From John Armstrong
Paris 30. December. 1804
The object of this letter, is to communicate some facts which I did not know, or which had not occurred at the date of my last.1
The answer to Mr Munroe’s note was prepared soon after its receipt, and submitted to the Emperor, who, though he approved of it, both in form and substance, directed, that “it should be returned to the Bureau of the Minister, until it was called up by some new application on our part, or until some other circumstance should make it proper to send it.” When this order was given, the question of peace or war with England on the part of Spain was undecided, and according to the greater or less accommodation in the cabinet of that country to the views of this, the answer was to be sent in its original shape; altered into something less decisive in their favor; or, altogether suppressed. Spain having on the 14 instant yielded all her scruples, and gone into the war as far as a manifesto would carry her, the answer was this morning sent to me.
By the copy enclosed,2 you will find them treading back all their steps on this subject, and so far from favoring our construction of the treaty of 1803, deciding expressly against it. It is however to be remarked, that they touch only the question of Eastern boundary; and that those of Western limits—indemnity for the temporary occlusion of the Mississipi, and reparation for spoliations committed on our commerce, are left wholly unnoticed. If I am correctly informed, and of this I have no doubt, the answer, in its original form, went to all these points, and upon all was equally decisive in favor of Spain. Why then lop off three points out of four? The reason is obvious—to adapt it to the possibility of some proposition on our part which may produce new objects, and with them new doctrines, and a new conduct both here and at Madrid. Under this fact the question occurs, how are we to meet this policy? By yielding to it?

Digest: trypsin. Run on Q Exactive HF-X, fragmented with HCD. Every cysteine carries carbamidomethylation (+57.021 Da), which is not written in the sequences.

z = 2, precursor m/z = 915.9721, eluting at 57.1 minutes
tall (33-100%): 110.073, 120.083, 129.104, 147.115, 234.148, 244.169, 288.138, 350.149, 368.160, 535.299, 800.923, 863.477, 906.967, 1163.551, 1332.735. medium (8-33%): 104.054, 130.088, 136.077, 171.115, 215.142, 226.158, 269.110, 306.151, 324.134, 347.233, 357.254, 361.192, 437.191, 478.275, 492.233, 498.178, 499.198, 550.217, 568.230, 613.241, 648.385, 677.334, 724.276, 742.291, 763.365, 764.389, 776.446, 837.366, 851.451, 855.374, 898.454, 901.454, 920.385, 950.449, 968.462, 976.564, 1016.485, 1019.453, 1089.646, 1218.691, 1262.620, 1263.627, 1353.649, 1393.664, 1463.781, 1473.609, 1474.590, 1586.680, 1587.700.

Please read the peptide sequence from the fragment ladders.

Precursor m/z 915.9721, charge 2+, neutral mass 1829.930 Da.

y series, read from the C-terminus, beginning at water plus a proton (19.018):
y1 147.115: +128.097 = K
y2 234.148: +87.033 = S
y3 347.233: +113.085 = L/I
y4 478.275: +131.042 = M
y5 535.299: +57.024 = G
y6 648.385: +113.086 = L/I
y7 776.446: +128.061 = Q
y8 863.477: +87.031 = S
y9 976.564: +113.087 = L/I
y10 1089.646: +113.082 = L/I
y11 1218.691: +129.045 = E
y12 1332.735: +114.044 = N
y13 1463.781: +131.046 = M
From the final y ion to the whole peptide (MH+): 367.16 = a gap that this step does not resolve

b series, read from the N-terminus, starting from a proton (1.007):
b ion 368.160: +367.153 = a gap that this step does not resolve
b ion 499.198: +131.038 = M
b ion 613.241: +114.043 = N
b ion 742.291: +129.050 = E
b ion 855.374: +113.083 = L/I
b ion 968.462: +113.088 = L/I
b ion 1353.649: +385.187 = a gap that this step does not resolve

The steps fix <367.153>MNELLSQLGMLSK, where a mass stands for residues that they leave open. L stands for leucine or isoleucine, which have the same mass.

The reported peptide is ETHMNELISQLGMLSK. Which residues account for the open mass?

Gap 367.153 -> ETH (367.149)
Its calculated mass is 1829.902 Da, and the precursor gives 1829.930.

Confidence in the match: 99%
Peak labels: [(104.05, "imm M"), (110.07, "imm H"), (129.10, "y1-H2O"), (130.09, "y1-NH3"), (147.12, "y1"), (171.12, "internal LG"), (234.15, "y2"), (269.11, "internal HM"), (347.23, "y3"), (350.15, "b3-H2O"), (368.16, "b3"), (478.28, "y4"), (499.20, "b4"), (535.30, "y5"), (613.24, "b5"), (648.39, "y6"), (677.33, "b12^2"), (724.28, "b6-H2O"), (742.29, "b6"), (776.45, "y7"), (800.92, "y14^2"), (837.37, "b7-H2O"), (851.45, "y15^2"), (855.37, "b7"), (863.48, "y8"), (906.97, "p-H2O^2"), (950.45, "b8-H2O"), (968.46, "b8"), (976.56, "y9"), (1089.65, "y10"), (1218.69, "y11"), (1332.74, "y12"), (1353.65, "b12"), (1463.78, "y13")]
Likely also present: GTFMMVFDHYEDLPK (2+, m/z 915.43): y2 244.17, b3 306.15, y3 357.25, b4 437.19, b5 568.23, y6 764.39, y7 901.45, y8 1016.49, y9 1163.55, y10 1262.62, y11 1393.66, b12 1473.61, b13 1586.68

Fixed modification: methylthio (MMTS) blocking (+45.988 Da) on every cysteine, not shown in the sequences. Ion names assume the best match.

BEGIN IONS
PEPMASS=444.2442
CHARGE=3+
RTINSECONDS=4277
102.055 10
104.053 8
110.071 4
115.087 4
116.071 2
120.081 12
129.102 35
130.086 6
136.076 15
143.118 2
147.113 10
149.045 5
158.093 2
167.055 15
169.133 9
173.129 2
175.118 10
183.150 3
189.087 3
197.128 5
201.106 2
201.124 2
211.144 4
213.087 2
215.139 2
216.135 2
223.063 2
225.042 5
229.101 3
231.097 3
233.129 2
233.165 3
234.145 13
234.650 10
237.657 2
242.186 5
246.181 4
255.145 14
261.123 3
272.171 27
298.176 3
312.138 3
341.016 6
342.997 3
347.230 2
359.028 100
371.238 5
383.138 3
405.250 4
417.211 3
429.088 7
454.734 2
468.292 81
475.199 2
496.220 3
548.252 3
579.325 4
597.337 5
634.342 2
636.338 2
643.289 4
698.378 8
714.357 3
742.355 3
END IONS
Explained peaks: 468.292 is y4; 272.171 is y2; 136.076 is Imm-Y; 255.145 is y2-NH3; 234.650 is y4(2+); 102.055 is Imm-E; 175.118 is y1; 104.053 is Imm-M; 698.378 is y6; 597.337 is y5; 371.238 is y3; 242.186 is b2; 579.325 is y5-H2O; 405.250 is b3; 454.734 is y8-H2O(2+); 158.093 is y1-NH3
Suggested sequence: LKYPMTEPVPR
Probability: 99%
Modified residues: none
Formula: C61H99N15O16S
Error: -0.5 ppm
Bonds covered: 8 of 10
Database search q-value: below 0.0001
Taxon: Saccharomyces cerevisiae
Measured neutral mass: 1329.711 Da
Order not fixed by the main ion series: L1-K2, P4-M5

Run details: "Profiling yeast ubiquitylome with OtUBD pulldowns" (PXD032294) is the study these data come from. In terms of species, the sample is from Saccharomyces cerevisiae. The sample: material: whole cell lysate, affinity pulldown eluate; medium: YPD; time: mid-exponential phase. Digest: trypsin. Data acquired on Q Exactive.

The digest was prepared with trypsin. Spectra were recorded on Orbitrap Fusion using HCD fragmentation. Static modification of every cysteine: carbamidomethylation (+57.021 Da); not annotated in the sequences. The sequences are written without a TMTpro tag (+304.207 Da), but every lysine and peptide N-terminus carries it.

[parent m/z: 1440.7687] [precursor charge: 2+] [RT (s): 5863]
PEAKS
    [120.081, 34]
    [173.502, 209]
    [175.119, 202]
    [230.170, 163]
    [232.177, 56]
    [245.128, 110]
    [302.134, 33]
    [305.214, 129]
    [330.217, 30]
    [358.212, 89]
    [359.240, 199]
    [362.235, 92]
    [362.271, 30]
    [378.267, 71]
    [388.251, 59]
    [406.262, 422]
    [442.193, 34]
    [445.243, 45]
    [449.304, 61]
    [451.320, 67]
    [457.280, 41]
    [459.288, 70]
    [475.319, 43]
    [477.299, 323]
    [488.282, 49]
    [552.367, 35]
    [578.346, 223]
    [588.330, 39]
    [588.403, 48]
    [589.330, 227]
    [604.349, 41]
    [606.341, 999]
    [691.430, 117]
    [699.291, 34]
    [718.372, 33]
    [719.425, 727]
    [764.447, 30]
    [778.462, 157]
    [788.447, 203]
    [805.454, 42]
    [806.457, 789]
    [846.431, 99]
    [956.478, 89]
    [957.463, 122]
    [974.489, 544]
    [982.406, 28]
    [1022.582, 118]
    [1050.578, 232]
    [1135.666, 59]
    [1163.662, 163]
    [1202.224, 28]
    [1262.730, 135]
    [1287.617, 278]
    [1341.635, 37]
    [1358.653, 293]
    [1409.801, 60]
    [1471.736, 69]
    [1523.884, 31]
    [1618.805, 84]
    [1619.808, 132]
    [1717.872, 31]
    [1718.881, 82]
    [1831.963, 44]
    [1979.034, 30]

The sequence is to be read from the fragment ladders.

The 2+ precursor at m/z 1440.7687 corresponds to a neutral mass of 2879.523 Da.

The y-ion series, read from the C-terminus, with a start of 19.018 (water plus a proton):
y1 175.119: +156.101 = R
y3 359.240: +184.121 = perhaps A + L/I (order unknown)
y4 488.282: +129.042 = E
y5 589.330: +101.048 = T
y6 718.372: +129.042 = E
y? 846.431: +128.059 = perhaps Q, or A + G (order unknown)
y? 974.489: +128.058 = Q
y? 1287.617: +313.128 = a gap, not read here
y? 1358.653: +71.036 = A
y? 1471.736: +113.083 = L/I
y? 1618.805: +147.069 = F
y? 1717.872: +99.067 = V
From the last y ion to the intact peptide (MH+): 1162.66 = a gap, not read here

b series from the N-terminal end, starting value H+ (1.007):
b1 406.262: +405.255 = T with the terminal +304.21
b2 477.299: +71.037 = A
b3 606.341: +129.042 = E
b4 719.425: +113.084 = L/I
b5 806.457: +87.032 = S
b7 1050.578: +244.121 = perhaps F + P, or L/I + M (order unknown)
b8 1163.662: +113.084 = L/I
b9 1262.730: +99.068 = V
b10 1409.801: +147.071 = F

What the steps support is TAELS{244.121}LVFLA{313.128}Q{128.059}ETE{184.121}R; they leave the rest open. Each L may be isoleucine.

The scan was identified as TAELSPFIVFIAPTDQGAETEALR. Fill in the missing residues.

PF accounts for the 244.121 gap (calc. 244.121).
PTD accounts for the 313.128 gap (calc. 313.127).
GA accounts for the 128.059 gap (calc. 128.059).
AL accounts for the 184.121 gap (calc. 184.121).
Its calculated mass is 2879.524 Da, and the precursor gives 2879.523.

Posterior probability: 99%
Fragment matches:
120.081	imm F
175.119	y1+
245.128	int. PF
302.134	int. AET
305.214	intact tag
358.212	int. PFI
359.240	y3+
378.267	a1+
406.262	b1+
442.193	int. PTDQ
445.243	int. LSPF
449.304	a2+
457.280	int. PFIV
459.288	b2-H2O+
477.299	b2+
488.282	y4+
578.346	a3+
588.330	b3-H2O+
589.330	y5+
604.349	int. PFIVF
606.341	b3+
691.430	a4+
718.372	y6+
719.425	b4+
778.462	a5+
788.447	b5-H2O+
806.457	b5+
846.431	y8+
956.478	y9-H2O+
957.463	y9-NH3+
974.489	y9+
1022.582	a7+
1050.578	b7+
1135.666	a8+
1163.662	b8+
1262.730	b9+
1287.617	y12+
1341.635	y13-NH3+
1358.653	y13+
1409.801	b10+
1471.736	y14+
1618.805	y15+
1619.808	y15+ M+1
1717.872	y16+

This is no doubt the cheapest way, and if the cheapest were always the best, we should have no scruple about preferring it. Half a million of dollars would do wonders, but the mischief would be greater than the miracle. Shall we go on, as we have begun, to negociate openly and honestly, and without employing any means stronger than arguments & facts. This, I fear, would be labor lost. The last note did no good: a second might do some harm. Nations are never lovers, and France, above all others, under present circumstances would be the last to give something for nothing.
Shall we wait till Great Britain seizes on the disputed territory? A circumstance less auspicious could not readily happen, & so far from approaching us to our object, would put us farther from it. Besides, were she to offer us the country, could we accept it, without incurring obligations, totally inconsistent with that abstraction from her political fortunes which has been, and which must long continue to be, our true policy?
If then neither of these courses is desireable, we are reduced to choose between yielding the controversy altogether; hanging it up for future events, (which would be nearly the same thing as yielding it) or by means, purely our own, conducting it to its proper issue. As the state of Europe, particularly of France & Spain, must enter far into this question, I would barely give you the following facts, from which you will draw every just and necessary conclusion. Spain is quite exhausted, and the projects of the Emperor [are]3 so vast various and alarming as cannot fail to excite disturbances within and without which will give full employment to his powers. With an authority far from being settled at home he is about to give a King to Italy in the4 person of his Brother J——h; to Spain a regent of his nomination & to Batavia a government of his choice.